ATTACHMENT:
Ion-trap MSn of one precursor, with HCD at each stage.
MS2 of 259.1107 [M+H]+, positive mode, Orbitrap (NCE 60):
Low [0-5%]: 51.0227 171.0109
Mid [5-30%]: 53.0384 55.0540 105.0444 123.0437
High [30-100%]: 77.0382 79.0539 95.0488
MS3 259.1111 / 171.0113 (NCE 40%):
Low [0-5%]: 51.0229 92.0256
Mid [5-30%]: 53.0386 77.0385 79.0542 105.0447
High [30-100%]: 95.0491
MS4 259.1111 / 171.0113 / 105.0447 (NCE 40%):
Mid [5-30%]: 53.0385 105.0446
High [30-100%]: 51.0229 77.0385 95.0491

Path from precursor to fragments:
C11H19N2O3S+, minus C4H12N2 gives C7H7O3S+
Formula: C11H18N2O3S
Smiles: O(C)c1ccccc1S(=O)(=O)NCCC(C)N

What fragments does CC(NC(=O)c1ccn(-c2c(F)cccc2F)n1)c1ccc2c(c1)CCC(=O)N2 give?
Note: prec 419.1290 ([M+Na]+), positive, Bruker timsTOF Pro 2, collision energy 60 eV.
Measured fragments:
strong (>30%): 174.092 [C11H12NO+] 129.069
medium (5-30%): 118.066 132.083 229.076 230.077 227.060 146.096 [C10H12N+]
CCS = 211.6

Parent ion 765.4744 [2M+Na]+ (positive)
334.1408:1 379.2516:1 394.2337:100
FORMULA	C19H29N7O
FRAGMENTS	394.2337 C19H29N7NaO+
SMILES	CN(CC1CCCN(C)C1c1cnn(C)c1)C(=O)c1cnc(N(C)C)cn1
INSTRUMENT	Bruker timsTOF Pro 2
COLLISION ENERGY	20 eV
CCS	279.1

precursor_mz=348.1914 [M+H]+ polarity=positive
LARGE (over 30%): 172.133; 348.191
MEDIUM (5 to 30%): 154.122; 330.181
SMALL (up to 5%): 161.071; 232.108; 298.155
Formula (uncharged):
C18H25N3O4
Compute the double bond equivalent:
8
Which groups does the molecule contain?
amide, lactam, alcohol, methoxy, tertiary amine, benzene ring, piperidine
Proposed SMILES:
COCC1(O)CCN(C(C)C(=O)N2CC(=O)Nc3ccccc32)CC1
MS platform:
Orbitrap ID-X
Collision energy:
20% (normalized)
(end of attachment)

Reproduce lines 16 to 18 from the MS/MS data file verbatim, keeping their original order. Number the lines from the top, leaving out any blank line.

Smiles: O(C)c1ccccc1S(=O)(=O)NCCC(C)N

What fragments does CC(NC(=O)c1ccn(-c2c(F)cccc2F)n1)c1ccc2c(c1)CCC(=O)N2 give?
Note: prec 419.1290 ([M+Na]+), positive, Bruker timsTOF Pro 2, collision energy 60 eV.